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Quick facts

Common name: tawny owl

Scientific name: Strix aluco

Family: Strigidae (owls)

Habitat: woodland, occasionally parks and gardens

Diet: small mammals, birds

Predators: occasionally goshawks

Origin: native

What do tawny owls look like? 

Tawny owls have classic owl features, with a rounded head, large dark eyes and a hooked beak. They have a compact, powerful build with brown-grey feathers and rounded wings. Typical wingspan is up to one metre. 

Females typically weigh around 500g, which is roughly the same as a wood pigeon. Males are around 25% smaller. 

Tawny owl in flight with dormouse prey

Credit: Dale Sutton / 2020VISION / naturepl.com

What do tawny owls eat?

Mice and voles are the tawny owl’s main food source. These nocturnal hunters silently swoop down on their unsuspecting prey, plucking them from the forest floor. Sensitive sight and hearing allows owls to locate rodents, while their wing feathers have a soft furry edge that allows for soundless flight. They will take other prey on occasion, including birds, amphibians, young rabbits and even insects and worms when food is scarce.

Did you know?

Owls are famed for their eyesight, but their super-sensitive hearing is just as important for finding prey.

How do tawny owls breed?

Tawny owls normally mate for life and a pair will defend their shared territory from other owls all year round. After mating, the female lays her eggs in a cavity within a large tree. Old crows' nests and squirrel dreys may also be used.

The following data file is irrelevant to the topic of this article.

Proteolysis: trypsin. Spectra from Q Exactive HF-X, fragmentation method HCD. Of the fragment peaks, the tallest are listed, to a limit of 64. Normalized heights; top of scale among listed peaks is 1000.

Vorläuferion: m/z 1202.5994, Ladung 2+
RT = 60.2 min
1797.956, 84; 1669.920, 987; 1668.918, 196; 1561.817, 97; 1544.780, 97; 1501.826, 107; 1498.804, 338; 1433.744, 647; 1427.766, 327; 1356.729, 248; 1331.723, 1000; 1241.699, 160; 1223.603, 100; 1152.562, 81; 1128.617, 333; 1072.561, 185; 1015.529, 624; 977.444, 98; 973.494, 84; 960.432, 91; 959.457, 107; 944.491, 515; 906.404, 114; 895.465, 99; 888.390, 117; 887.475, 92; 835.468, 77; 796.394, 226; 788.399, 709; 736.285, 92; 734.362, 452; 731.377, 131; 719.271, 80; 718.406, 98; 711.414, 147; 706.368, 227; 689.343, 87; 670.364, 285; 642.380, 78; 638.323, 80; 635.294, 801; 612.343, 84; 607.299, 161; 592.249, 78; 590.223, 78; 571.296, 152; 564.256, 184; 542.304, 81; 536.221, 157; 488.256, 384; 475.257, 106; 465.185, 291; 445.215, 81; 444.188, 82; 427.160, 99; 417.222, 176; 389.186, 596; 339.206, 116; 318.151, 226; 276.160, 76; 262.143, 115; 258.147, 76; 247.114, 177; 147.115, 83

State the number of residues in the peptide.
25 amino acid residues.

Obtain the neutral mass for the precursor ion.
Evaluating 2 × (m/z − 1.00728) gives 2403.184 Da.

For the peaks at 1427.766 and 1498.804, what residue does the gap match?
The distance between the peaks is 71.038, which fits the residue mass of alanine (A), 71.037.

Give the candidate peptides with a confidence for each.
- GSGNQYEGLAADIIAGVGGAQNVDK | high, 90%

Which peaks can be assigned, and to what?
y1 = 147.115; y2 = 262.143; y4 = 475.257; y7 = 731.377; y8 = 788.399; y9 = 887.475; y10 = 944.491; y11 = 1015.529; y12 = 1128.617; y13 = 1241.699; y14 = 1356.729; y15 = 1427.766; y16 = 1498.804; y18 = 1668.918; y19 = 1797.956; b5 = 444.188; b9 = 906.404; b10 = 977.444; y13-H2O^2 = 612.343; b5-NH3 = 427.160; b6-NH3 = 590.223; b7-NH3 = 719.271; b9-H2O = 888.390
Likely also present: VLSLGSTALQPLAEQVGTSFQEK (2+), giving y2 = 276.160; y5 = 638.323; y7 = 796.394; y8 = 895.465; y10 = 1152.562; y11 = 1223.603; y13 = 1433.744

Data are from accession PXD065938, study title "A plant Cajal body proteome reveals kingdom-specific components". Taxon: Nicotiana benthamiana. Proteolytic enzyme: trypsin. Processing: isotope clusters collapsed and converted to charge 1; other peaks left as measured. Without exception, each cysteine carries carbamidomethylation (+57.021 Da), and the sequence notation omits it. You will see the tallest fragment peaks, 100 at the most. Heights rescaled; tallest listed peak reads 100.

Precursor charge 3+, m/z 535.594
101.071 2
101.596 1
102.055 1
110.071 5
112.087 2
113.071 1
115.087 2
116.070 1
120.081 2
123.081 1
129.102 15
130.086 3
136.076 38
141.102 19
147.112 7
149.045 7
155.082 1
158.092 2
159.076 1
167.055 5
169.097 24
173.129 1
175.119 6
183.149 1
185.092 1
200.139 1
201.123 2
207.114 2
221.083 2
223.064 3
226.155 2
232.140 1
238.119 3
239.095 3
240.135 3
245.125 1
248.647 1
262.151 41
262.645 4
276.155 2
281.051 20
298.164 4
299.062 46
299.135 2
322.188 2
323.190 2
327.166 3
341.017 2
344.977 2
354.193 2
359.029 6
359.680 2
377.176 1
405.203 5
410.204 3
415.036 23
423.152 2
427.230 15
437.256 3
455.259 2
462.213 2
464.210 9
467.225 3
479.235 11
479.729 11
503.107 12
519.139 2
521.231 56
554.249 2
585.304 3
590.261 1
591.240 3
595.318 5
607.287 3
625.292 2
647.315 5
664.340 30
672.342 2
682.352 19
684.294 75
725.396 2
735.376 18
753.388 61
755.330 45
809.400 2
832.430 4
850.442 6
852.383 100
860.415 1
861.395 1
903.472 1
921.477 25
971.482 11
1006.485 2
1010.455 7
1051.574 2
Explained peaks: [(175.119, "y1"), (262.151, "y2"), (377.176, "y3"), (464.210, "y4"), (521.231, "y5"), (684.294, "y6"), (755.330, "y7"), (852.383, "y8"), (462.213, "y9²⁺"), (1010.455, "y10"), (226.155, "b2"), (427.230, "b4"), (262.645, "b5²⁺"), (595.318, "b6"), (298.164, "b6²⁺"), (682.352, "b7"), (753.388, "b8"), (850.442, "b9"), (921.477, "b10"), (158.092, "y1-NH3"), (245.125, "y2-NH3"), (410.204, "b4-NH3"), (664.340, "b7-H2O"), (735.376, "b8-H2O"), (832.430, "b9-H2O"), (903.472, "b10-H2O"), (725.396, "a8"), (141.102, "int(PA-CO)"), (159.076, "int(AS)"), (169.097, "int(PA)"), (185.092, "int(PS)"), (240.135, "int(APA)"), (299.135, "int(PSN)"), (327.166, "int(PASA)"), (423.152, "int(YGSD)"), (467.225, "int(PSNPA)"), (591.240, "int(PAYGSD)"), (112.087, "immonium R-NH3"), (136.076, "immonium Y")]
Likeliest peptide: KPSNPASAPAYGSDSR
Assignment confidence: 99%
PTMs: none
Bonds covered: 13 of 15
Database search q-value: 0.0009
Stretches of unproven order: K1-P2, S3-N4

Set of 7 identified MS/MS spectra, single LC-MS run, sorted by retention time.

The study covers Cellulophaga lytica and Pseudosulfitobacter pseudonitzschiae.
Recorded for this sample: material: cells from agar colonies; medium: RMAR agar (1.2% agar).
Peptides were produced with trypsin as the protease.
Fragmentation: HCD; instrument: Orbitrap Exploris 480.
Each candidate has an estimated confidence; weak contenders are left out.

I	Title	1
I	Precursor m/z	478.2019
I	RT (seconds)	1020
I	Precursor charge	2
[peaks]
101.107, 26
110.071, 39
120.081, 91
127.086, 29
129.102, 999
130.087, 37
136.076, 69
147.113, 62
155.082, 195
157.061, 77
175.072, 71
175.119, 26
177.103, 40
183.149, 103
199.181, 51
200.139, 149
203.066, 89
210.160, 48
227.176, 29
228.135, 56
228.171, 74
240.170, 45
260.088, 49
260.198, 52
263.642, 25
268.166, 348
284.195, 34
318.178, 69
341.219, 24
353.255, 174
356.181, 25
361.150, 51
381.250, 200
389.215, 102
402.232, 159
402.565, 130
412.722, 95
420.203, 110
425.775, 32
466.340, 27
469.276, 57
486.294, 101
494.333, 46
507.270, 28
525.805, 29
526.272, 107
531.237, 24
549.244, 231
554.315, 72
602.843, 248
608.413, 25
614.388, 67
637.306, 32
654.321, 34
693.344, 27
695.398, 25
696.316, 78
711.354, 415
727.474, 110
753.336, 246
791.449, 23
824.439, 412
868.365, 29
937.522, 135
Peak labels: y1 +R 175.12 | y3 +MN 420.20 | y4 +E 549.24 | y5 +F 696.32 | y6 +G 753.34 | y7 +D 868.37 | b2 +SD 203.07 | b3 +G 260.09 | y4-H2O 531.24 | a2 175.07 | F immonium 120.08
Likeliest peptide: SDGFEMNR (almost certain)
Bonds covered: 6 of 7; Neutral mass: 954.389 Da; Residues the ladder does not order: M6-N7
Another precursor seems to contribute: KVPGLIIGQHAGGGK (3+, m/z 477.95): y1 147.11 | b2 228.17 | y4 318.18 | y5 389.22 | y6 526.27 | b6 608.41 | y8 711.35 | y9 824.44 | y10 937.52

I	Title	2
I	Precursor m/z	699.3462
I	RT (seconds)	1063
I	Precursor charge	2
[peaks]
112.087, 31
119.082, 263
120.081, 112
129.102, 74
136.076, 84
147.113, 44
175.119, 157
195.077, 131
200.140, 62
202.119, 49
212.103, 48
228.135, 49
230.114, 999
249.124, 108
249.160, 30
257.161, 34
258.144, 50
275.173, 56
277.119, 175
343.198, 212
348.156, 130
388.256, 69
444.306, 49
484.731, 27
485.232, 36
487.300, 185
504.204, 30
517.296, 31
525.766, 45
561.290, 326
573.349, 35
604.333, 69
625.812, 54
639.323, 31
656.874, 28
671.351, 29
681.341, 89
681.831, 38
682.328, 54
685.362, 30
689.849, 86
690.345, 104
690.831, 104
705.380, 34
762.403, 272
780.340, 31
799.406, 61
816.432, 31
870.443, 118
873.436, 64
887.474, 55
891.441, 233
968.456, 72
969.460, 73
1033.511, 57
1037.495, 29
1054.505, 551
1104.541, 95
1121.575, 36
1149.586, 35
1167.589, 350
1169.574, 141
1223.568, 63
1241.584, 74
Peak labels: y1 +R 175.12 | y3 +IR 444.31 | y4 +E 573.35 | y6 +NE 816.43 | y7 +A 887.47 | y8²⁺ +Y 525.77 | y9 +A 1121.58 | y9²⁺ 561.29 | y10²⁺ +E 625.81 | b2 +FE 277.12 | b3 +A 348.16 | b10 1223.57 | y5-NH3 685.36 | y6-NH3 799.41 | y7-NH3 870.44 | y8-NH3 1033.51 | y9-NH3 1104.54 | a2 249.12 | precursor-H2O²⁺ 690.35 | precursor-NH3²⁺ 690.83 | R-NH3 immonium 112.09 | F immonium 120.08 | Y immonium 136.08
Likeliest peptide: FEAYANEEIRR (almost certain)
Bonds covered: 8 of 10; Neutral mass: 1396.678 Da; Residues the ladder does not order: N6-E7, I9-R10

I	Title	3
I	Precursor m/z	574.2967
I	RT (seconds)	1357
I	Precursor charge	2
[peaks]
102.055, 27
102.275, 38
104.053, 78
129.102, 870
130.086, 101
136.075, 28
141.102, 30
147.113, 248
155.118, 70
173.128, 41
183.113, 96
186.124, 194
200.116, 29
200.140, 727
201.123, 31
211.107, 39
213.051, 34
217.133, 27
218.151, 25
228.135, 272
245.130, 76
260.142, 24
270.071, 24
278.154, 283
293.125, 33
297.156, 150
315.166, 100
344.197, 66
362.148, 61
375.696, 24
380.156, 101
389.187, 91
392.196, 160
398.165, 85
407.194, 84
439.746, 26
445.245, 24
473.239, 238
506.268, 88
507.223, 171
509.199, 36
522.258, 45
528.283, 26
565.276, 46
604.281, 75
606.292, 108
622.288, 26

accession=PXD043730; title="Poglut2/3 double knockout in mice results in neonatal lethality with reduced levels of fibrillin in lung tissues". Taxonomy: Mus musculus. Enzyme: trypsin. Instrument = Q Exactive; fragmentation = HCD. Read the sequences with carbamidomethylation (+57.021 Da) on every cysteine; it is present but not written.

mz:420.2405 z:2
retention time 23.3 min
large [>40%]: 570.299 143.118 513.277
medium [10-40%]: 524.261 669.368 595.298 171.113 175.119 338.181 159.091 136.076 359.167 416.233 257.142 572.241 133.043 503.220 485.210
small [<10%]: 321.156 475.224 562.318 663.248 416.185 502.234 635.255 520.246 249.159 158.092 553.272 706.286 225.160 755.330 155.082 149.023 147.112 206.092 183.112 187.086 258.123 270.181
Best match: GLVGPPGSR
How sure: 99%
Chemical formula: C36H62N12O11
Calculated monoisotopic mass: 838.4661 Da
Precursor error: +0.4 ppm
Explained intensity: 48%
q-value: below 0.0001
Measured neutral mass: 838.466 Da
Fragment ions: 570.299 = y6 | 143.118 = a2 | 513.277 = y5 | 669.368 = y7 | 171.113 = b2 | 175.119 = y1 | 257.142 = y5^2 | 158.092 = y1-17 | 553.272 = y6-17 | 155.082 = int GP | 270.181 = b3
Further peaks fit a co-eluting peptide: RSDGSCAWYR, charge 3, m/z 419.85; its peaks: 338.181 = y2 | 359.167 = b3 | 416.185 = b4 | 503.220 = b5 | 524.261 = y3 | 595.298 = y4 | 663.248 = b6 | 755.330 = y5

Typically, two to three eggs are laid in spring, hatching after around a month. Before fledging, the young, known as owlets, will leave the nest and spend several days in the surrounding branches – a process that is called ‘branching’. The parents will continue to care for the young for a few weeks after fledging, with the owlets fully independent by the end of autumn.

Tawny owl perched with prey

Credit: Tony Cox / WTML

Where do tawny owls live?

Tawny owls can be found throughout the UK. Broadleaved woodland is their favoured habitat, but they may venture out into farmland when hunting. Tawny owls can sometimes be found in urban areas provided there is a sufficient number of large trees for roosting and breeding.

Signs and spotting tips

As nocturnal birds, tawny owls are more often heard than seen. Listen out for the characteristic 'hoo-hoo-hoo-hoo' call of the male and the shrill 'kew-wick' of the female in response. If you’re lucky, you may spot a roosting bird sleeping in a tree during the day. Pellets containing the remains of an owl’s food are a tell-tale sign that a roosting site is nearby.

Tawny owl sat on a post

Blog

Owl calls: tell your tawny from your barn owl

Amy Lewis  •  18 Dec 2017

Heard a screech in the night or hooting in the woods? One of the UK's five resident owl species could be at large. Learn to tell their calls apart and identify them without laying eyes on them.

Read the blog

Tawny owl call

Audio: Dominic Garcia-Hall / xeno-canto.org

Did you know?

The male tawny’s call is easy to imitate and owls will often respond to impersonators.

Threats and conservation

The UK’s tawny owl population is estimated to have fallen by more than a third since the 1970s. Exactly why the species is declining is unclear, but a loss of woodland habitat and suitable trees for nesting are likely factors.